Bertuzzi debuts with extra effort
Former foe says he feels excited
March 2, 2007
Todd Bertuzzi was in the house. Just don't expect him to be at Chris Chelios' house anytime soon.
Chelios and Bertuzzi have had a number of run-ins over the years -- Chelios once called him fat -- but the eldest Wing welcomed the newest Wing on Thursday as Bertuzzi took the ice at Joe Louis Arena for the first time.
And if the two don't pal around in Detroit, it won't be because of any lingering animosity.
"Before, I was on my own," Chelios said. "It was easy to hang around with the guys. Now with four kids, it's a big difference.
"Todd's not going to get any rest coming over to my house for dinner. It's hectic."
Bertuzzi, who will wear No. 44, practiced for the first time Thursday as a Red Wing and stayed out for the entire time, which surprised the coaches. Bertuzzi, who has played in only seven games this season because of a back injury, is probably two or three weeks away from his debut with the Wings.
"I knew he was going to go on the ice, but I thought he was going to be out there for a few minutes and gone," coach Mike Babcock said. "Surprised he hung around and was involved in some of the drills you can get bumped in.
"I mentioned to him before, you don't have to impress us today. That's not what you're here for. You impressed us already -- that's why you're here."
Bertuzzi said it "felt great" to be on the ice at the Joe, skating with his new teammates.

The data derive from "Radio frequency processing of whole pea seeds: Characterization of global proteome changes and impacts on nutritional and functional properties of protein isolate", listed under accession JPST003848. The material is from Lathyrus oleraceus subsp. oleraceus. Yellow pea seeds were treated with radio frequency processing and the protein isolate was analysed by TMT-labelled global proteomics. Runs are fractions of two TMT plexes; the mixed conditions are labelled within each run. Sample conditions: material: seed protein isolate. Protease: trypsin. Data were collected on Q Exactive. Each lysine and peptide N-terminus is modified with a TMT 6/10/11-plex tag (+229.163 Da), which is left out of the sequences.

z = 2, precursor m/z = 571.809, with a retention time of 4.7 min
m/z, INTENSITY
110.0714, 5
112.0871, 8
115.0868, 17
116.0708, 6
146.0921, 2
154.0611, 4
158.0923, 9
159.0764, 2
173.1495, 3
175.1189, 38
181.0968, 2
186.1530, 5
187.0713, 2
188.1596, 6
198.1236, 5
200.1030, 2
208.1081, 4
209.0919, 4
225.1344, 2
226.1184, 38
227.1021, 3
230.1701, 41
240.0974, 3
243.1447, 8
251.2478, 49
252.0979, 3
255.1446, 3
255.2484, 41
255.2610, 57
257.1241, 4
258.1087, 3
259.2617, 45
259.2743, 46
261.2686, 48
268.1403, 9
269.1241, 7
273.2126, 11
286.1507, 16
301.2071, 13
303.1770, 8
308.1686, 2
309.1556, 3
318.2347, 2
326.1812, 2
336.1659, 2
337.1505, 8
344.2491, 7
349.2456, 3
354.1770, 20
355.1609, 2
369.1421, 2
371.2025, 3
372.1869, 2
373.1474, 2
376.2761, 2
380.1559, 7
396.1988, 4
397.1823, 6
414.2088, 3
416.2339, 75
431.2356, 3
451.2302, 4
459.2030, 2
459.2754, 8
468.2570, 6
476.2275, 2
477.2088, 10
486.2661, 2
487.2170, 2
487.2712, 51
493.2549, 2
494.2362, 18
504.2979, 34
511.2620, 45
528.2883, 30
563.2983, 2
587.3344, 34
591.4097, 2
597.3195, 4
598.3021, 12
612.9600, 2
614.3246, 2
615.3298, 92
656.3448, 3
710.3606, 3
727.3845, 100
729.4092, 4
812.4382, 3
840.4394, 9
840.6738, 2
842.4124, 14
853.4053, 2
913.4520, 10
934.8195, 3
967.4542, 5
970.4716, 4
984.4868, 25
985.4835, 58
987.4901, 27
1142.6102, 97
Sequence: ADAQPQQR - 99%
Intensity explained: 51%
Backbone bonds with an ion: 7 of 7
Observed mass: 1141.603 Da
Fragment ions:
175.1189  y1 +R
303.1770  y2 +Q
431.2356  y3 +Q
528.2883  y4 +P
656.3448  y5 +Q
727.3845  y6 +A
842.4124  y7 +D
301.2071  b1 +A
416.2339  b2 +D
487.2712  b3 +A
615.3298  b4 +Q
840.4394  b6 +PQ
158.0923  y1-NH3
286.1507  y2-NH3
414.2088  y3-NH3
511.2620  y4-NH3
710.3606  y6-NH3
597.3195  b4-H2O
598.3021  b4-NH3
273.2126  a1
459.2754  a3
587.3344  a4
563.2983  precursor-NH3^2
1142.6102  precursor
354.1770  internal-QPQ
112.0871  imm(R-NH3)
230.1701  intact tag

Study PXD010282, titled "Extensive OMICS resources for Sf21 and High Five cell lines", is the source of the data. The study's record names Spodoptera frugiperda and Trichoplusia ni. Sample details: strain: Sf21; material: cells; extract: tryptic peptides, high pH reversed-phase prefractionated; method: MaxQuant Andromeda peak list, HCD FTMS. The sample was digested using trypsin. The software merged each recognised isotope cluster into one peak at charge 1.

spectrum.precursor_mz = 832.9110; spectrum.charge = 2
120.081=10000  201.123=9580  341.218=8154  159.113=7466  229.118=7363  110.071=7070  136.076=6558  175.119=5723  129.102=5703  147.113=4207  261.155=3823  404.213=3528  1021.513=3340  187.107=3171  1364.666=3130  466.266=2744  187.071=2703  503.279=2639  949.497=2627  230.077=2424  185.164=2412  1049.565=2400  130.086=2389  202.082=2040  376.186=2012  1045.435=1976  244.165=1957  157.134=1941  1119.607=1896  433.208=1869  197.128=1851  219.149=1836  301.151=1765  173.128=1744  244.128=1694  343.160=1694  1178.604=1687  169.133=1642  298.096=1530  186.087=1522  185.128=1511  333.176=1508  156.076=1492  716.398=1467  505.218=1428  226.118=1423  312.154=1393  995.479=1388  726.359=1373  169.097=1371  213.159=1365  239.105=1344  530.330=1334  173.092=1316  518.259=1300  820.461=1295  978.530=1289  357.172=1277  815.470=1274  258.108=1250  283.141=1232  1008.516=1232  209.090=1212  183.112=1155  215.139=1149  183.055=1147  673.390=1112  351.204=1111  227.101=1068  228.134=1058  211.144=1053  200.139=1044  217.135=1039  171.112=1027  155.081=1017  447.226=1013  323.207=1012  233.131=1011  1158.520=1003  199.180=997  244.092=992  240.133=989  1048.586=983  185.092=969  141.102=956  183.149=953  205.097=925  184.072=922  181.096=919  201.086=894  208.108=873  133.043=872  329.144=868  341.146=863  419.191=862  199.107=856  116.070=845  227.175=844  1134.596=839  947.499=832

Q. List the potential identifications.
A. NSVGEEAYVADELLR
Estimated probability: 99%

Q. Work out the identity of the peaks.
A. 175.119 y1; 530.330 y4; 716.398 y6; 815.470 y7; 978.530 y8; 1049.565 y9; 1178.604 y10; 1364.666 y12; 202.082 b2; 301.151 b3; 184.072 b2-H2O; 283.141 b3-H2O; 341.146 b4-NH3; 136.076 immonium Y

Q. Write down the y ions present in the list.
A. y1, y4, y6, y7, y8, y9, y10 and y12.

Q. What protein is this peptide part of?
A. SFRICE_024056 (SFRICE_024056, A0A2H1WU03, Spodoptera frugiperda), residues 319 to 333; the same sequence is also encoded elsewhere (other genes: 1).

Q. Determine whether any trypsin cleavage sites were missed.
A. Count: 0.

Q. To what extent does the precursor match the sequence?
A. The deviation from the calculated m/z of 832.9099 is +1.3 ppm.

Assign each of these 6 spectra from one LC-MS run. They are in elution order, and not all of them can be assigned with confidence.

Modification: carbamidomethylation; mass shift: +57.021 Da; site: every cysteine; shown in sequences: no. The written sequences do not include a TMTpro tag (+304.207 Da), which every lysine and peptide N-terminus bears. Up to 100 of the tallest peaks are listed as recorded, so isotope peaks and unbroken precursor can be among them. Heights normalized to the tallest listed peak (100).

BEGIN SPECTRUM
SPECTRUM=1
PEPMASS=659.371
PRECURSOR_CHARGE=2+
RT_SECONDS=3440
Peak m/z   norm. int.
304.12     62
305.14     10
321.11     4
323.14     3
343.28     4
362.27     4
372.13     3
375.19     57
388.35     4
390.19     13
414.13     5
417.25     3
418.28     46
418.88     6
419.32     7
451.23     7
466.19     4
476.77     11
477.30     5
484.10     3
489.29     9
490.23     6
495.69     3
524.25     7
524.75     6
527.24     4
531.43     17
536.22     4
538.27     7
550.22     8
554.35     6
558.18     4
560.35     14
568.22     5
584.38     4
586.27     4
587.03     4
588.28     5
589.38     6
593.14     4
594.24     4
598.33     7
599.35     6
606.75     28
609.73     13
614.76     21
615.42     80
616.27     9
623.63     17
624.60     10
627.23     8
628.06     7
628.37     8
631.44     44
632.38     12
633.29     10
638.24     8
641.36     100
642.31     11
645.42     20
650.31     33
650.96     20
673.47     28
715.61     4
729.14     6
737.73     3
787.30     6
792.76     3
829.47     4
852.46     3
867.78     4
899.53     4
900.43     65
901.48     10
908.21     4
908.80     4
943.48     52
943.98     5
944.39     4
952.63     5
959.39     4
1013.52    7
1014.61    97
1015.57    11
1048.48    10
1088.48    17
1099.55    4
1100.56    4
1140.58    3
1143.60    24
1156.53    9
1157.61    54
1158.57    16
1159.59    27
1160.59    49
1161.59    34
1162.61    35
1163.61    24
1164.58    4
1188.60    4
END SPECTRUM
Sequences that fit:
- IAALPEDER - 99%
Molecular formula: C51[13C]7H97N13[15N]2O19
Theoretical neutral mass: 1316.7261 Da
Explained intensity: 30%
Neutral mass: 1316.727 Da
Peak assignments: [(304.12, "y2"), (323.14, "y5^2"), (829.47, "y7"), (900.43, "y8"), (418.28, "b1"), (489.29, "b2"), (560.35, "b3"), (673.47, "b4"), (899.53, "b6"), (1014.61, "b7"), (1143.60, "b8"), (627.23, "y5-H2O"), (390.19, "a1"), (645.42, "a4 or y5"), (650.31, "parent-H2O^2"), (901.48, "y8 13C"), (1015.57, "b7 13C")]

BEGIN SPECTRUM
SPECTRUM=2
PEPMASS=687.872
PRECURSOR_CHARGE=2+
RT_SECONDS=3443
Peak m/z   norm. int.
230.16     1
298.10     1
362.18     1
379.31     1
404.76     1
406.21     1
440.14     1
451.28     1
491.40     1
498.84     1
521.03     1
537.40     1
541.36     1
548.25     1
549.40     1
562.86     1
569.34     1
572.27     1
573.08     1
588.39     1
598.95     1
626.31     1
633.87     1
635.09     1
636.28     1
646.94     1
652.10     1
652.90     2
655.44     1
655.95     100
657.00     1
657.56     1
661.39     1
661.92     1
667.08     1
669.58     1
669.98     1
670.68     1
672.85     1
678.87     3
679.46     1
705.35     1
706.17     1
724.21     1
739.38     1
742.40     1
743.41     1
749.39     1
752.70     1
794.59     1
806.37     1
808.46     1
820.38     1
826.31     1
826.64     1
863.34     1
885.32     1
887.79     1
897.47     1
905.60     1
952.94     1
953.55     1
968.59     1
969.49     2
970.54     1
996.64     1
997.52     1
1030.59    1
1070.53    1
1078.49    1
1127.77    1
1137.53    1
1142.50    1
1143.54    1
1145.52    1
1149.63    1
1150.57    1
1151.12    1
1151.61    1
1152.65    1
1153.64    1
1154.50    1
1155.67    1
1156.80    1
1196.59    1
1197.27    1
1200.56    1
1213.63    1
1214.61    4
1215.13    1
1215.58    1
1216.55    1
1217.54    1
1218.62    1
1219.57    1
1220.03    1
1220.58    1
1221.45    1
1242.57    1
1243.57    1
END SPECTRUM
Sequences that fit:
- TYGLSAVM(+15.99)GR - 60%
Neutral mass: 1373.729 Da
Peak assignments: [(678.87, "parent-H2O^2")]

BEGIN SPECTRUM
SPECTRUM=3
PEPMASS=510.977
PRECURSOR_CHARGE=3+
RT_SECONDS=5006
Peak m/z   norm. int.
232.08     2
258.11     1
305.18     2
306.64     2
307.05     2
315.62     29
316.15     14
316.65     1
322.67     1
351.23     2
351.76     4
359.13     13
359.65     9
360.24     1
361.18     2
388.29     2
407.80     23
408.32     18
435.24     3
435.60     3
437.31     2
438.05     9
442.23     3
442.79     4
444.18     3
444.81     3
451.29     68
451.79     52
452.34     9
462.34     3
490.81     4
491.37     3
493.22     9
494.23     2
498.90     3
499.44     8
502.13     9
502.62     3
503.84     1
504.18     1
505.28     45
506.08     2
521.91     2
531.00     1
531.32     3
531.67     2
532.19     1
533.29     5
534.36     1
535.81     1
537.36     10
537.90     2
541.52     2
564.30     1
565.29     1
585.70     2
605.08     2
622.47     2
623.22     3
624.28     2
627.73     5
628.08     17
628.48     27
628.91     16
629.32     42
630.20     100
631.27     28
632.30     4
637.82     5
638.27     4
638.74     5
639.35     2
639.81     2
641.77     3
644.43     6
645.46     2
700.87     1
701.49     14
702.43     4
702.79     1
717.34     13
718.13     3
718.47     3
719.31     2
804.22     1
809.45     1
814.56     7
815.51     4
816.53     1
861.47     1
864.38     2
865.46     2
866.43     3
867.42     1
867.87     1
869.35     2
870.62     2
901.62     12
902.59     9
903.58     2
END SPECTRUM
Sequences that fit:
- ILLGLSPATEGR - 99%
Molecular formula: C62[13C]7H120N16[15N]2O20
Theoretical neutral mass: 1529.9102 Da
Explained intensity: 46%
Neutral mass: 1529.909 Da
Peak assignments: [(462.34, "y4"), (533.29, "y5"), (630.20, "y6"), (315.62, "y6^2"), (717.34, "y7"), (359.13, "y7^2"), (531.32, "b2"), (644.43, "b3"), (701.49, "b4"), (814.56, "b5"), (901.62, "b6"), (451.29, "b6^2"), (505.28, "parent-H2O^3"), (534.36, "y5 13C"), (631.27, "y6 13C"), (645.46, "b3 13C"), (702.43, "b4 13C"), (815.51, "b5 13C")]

"It's nice to come in and get a good skate in and meet the guys," he said. "I'm excited.
"I'm hoping to come in and just help fill a different void and different look for the team."
Bertuzzi knew that in his first face-to-face meeting with Detroit media he would be asked about the incident in 2004, when he severely injured Colorado Avalanche forward Steve Moore.
"The only people who talk about and discuss it is usually media and all that," Bertuzzi said as he stood at his new locker. "You know, I got to respect that you guys have a job to do, and I understand it."
Bertuzzi said the incident has nothing to do with him playing in Detroit. Asked if he thought about the incident every day, he said: "No. No. There's a lot of guys who live in glass houses, too.
"I'm the same as everyone else," Bertuzzi said. "I just got issues that will take care of themselves. Like I said, it's not for Detroit to deal with. It's for me to deal with. It has no bearing on anything right now with me playing here."
Chelios, who may be booed in visiting arenas more than any other NHL player, said Bertuzzi will be accepted. "As soon as he gets healthy, it's going to be exciting for our fans and our team to see him play for us," Chelios said.
Bertuzzi is expected to be an intimidating force, but Babcock said that doesn't mean a guy who will start fights at stoppages in play.
"It's a guy who plays," Babcock said. "A guy who can eat up minutes and a guy who can play in situations for you and a guy that's going to be a threat to score."
Bertuzzi hasn't set a date for his return but expects to play the way he has in the past when he returns. "I can't be coming back and tiptoeing around, being afraid something might happen," he said. "The main thing here is get 100%, get my back strong enough so I can go out and play the way I know how to play."